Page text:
As this potential transformation in law could expose businesses in Pennsylvania to increased liability, the Commonwealth risks incentivizing existing businesses to relocate outside of its borders and deterring new businesses from organizing or locating in Pennsylvania. These concerns are likely why Pennsylvania, along with the majority of states, has repeatedly rejected the enterprise and single entity doctrines in favor of “the general rule that the corporate entity should be recognized and upheld.”[25] If Pennsylvania were to join the minority of jurisdictions that have adopted these theories, it would become an outlier among the bulk of jurisdictions that have rejected the doctrines as “fundamentally inconsistent” with laws establishing limited liability business organizations.[26]

For More Information

If you have any questions about this Alert, please contact Robert L. Byer, Thomas R. Schmuhl, Jessica Priselac, Jonathan Aronchick, any member of the Trial Practice Group, any member of the Corporate Practice Group or the attorney in the firm with whom you are regularly in contact.


[1] Mortimer v. McCool et al., Nos. 19 MAL 2020, 20 MAL 2020, M.D. Appeal Dkt. 37-2020, 28-2020 (Pa. June 22, 2020).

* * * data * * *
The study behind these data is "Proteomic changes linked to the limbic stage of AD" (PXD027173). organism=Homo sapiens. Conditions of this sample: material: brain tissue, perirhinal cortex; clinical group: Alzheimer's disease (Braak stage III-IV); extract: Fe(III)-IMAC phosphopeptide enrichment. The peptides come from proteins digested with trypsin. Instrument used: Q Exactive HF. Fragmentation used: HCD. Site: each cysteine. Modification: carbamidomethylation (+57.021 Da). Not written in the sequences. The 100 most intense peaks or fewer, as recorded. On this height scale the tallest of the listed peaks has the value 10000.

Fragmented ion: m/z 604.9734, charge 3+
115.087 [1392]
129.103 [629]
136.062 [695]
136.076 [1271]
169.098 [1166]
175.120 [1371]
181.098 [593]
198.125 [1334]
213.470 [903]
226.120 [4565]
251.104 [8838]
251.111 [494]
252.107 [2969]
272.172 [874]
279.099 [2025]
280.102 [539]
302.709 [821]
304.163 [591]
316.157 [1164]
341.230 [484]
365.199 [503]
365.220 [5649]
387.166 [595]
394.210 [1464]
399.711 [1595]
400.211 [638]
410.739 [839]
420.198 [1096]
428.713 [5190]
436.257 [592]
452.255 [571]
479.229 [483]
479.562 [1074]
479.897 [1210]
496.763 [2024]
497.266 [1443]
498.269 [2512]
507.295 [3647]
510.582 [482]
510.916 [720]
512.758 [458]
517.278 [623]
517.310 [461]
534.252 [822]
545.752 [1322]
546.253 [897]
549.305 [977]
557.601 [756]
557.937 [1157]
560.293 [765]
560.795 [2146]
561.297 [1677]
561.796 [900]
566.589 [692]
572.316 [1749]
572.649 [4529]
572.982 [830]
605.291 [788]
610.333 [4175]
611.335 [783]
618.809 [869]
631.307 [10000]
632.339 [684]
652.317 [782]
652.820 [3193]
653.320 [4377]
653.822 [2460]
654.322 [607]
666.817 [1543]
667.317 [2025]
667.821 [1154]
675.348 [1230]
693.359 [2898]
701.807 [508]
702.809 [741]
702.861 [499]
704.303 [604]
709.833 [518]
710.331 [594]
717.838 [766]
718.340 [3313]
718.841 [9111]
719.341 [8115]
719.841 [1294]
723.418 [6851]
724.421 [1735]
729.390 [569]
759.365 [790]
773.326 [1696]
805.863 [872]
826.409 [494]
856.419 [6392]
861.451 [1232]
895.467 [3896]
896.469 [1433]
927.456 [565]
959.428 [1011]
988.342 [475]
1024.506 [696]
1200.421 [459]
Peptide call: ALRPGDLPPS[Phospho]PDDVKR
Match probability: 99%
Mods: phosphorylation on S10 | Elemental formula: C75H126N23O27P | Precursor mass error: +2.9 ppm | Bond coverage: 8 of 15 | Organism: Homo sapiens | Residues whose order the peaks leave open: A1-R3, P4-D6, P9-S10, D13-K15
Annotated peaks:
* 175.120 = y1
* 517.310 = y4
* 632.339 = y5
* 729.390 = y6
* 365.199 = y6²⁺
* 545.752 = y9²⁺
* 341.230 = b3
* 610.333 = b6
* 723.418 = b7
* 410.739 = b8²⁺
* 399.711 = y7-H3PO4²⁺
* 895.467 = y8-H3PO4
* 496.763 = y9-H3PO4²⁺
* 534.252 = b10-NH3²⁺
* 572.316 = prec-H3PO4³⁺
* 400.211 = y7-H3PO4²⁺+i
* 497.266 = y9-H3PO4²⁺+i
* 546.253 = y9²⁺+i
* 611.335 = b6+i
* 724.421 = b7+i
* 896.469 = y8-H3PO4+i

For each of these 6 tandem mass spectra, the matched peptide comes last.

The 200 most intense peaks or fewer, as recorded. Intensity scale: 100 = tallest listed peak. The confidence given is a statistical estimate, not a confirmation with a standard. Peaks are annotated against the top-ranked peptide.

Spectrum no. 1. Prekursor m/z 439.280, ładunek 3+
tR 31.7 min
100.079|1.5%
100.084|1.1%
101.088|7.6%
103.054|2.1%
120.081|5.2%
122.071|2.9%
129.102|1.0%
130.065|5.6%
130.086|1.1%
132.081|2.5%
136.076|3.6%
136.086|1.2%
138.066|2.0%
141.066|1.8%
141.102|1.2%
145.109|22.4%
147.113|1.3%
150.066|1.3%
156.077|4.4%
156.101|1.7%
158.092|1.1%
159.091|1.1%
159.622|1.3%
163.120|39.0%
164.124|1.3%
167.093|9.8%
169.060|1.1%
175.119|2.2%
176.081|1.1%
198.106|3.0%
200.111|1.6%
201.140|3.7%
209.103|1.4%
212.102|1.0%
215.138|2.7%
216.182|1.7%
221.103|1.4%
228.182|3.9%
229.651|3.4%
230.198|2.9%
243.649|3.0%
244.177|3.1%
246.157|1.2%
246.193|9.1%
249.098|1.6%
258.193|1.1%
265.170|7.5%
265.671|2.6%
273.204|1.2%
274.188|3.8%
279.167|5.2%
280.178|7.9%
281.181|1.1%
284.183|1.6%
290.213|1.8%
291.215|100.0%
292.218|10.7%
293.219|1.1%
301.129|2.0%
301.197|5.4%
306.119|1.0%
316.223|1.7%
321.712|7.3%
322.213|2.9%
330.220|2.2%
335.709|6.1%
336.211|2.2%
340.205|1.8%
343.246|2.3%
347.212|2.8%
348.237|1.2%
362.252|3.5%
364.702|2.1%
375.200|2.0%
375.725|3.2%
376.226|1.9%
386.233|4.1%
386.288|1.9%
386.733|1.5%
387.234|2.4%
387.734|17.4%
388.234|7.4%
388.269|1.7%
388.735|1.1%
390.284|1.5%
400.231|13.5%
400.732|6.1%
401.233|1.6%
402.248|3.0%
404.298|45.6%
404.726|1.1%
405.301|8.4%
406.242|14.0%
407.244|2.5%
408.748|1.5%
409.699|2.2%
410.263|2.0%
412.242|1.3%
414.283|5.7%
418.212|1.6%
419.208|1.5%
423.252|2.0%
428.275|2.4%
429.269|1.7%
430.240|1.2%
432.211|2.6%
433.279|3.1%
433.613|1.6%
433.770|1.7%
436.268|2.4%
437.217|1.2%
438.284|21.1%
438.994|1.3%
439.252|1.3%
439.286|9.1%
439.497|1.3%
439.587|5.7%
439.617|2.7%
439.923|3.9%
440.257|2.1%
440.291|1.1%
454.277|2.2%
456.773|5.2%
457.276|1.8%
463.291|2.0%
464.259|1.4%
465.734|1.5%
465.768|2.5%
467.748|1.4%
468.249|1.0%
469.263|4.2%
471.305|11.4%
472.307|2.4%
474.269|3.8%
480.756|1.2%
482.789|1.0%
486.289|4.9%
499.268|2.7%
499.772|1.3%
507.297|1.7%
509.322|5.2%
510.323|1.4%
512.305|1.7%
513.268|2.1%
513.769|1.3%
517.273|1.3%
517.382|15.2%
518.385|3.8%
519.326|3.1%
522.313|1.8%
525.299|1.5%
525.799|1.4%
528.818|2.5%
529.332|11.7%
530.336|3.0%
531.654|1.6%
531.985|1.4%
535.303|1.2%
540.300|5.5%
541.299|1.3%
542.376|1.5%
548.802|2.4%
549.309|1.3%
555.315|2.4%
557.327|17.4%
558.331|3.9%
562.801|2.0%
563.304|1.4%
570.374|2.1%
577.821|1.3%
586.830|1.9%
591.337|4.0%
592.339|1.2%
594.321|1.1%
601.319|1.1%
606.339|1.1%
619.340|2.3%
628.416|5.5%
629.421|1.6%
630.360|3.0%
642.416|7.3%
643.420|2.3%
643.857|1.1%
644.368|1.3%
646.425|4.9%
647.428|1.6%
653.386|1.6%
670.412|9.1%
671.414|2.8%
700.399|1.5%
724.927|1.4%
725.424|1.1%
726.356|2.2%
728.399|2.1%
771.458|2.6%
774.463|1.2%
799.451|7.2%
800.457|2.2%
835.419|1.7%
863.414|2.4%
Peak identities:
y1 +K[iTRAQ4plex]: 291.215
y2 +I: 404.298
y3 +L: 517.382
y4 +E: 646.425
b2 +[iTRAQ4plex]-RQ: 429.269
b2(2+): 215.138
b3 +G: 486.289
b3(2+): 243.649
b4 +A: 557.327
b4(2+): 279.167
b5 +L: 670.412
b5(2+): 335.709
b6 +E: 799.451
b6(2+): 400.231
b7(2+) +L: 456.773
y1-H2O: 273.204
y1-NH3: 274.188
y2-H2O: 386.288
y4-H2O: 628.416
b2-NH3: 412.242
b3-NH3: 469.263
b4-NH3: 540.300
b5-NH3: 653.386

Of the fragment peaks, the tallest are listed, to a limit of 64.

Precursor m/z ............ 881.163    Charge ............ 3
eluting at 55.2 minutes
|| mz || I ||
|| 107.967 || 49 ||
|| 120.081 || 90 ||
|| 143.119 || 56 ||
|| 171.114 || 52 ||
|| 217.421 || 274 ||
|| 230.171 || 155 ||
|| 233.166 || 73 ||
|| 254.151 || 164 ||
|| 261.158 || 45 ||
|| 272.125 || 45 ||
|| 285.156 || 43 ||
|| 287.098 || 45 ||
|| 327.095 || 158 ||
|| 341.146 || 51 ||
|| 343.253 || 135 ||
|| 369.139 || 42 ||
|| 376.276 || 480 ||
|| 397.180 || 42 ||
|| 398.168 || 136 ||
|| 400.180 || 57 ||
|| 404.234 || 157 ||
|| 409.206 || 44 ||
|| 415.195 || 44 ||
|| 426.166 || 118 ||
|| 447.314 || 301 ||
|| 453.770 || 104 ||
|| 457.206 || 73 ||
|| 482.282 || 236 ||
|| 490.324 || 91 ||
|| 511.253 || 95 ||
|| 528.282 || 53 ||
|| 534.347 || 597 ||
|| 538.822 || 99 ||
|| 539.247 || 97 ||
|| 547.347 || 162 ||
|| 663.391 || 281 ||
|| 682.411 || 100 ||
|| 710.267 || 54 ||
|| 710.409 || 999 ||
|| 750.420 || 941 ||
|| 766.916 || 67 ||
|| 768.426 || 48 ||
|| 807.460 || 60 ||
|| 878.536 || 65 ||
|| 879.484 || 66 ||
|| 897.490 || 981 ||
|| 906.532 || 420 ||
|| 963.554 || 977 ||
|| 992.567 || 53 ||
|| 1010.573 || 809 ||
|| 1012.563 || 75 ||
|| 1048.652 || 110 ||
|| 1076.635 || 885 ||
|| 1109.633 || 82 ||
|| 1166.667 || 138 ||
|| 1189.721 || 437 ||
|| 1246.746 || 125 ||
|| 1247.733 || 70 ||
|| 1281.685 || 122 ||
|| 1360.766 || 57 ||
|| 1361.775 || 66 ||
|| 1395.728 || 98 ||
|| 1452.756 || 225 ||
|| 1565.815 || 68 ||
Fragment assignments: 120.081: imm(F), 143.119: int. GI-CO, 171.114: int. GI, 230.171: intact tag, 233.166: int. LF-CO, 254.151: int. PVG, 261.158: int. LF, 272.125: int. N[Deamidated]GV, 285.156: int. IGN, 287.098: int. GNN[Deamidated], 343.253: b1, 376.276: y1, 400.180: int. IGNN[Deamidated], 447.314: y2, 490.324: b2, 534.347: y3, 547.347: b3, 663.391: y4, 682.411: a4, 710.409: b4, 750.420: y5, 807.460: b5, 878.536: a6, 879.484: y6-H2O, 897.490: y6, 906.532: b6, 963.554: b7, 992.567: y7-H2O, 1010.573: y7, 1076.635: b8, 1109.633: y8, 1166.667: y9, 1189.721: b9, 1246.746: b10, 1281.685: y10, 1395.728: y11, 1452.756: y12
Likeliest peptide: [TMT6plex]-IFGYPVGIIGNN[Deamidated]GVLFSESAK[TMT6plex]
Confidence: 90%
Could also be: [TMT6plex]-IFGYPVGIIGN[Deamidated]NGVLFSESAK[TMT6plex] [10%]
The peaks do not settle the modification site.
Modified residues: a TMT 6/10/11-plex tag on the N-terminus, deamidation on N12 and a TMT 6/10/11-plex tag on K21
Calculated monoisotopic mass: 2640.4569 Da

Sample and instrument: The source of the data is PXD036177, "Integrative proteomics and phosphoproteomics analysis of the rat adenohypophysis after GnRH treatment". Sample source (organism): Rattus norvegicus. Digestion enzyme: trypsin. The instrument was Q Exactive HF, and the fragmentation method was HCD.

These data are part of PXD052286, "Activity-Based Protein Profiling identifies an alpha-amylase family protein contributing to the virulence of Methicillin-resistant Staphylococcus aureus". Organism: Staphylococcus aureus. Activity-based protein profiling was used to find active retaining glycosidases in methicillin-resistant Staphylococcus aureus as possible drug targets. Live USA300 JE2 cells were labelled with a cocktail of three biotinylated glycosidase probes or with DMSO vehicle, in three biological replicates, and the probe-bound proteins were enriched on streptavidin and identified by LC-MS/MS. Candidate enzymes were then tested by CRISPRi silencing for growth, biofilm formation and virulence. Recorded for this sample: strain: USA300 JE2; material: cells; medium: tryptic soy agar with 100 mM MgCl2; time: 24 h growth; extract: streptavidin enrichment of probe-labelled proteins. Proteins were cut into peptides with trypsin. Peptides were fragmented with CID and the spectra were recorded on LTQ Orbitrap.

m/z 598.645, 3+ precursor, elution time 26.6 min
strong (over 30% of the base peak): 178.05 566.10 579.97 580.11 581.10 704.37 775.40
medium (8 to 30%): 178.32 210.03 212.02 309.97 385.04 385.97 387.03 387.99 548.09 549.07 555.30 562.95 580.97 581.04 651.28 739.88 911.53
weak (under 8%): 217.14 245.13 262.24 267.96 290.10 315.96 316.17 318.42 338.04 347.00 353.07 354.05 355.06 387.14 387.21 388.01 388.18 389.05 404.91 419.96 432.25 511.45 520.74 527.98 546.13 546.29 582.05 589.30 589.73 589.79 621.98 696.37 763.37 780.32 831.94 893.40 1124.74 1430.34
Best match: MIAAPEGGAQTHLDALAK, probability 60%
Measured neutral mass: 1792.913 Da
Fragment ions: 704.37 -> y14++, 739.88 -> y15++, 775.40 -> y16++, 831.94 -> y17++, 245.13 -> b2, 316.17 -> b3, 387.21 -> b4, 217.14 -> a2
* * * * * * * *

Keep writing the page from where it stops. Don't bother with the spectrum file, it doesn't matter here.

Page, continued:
[2] Brown v. ANA Ins. Grp., 994 So. 2d 1265, 1266 n.2 (La. 2008).

[3] Mortimer v. McCool et al., Nos. 3583 EDA 2018, 3585 EDA 2018, Dkt. No. J-A24043-19, at 3 (Pa. Super. Ct. 2019).

[4] Id. at 2-3.

[5] Id. at 3.

[6] Id. at 3-4.

[7] Id. at 5.

[8] In its opinion, the Superior Court uses the terms “enterprise entity theory,” “enterprise theory,” and “single entity theory” interchangeably.

[9] Id. at 37.

[10] Id. at 38 n. 22.

[11] Id. at 11.

[12] Id. at 37-38.

[13] Mortimer v. McCool et al., Nos. 19 MAL 2020, 20 MAL 2020, M.D. Appeal Dkt. 37-2020, 28-2020 (Pa. June 22, 2020).

[14] Mortimer v. McCool et al., Nos. 3583 EDA 2018, 3585 EDA 2018, Dkt. No. J-A24043-19, at 11 (Pa. Super. Ct. 2019).

[15] Commonwealth by Shapiro v. Golden Gate Nat’l Senior Care LLC, 194 A.3d 1010, 1035 (Pa. 2018) (quotations omitted).